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Tobacco firm’s payout in $15B lawsuit on hold after court ruling

March 12, 2019 John MacFarlane

One of the cigarette makers that lost an appeal of a landmark $15-billion class action lawsuit has obtained a temporary reprieve from compensating 100,000 Quebec smokers after securing creditor protection in an Ontario court.

A judge granted JTI-Macdonald Corp. creditor protection last Friday afternoon, the latest development in a legal battle that has gone on for almost 20 years.

The Ontario Superior Court decision also suspended until April 5 all legal proceedings against all three companies that lost in the Quebec Court of Appeal earlier this month. Those proceedings include health-care cost recovery lawsuits being pursued in each province.

The Quebec Council on Tobacco and Health, one of the groups representing Quebec smokers in the lawsuit, called the move a “denial of justice.”

“We weren’t surprised that they made a legal move,” said MarioBujold, strategic adviser for the group. “What surprised us a lot was that they didn’t inform us about it in advance.

“They made this request in Ontario, even though the main judgment against them was in Quebec. It was done late on a Friday afternoon, in private, without the other parties involved in these proceedings. That’s what surprised us.”

Bujold said the council’s lawyers will be in the Ontario court on April 4 to contest the ruling.

He said the matter would also be raised at a March 25 session at the Quebec Court of Appeal, which was scheduled before the Ontario decision.

Landmark judgment

On March 1, the Quebec Court of Appeal upheld a landmark judgment ordering the three firms to pay approximately $15 billion in damages to the tens of thousands of smokers.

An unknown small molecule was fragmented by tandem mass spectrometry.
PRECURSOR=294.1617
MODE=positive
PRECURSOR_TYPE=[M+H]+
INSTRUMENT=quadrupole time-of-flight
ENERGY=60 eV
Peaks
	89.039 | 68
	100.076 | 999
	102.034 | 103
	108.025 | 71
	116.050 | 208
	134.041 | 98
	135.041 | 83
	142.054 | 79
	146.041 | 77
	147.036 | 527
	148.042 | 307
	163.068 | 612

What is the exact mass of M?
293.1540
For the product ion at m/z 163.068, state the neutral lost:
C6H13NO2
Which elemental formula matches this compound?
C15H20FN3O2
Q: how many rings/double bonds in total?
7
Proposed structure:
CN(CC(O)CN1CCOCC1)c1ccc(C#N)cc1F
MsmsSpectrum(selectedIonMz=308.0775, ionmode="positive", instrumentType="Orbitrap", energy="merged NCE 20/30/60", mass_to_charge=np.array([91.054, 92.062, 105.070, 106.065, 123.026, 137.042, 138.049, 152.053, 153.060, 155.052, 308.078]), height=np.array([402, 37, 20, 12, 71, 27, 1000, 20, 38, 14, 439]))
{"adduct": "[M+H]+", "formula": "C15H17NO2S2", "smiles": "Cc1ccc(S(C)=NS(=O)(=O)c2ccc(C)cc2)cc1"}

However, while JTI-Macdonald is under creditor protection, the company won’t have to disperse any funds to tobacco victims.

In a statement released Friday, JTI-Macdonald said it needed to seek protection under the Companies’ Creditors Arrangement Act in order to “protect 500 Canadian jobs and carry on its business operations with minimal disruption.

“We fundamentally disagree with the court decision and are taking all necessary and appropriate measures to defend our lawful business,” it said.

Two Quebec lawsuits were first filed separately in 1998 and were heard together in 2012.

In 2015, a Quebec Superior Court justice ruled in favour of two groups representing the Quebec smokers, led by the Quebec Council on Tobacco and Health, which argued the companies didn’t warn their customers about the dangers of smoking.

One group includes individuals who became seriously ill from smoking. The other group is made up of people who say they are unable to quit smoking.

Plaintiffs with cancer who began smoking before January 1976 are to get $100,000 each. Those who first lit up after that date are entitled to $90,000.

Those with emphysema will receive $30,000 in moral damages if they began smoking before Jan. 1, 1976, and $24,000 if they started smoking after that date. For the almost one million Quebec smokers who were unable to quit, the breakdown comes out to about $130 per person.

Ontario decision ‘unacceptable’

Philippe Trudel, one of the lawyers representing tobacco victims in the class action, said the Ontario court’s decision to suspend proceedings against the three companies is “unusual.”

Bujold said Ontario court’s ruling can be extended beyond April 5, and he worries people in the lawsuit will never see any money.

“Companies are very good at finding strategies to avoid paying damages they were ordered to pay.”

“The Superior Court in Ontario is suspending the rights recognized by six judges in Quebec. It’s unacceptable.”

The three companies are also considering appealing the $15-billion judgment against them to the Supreme Court of Canada.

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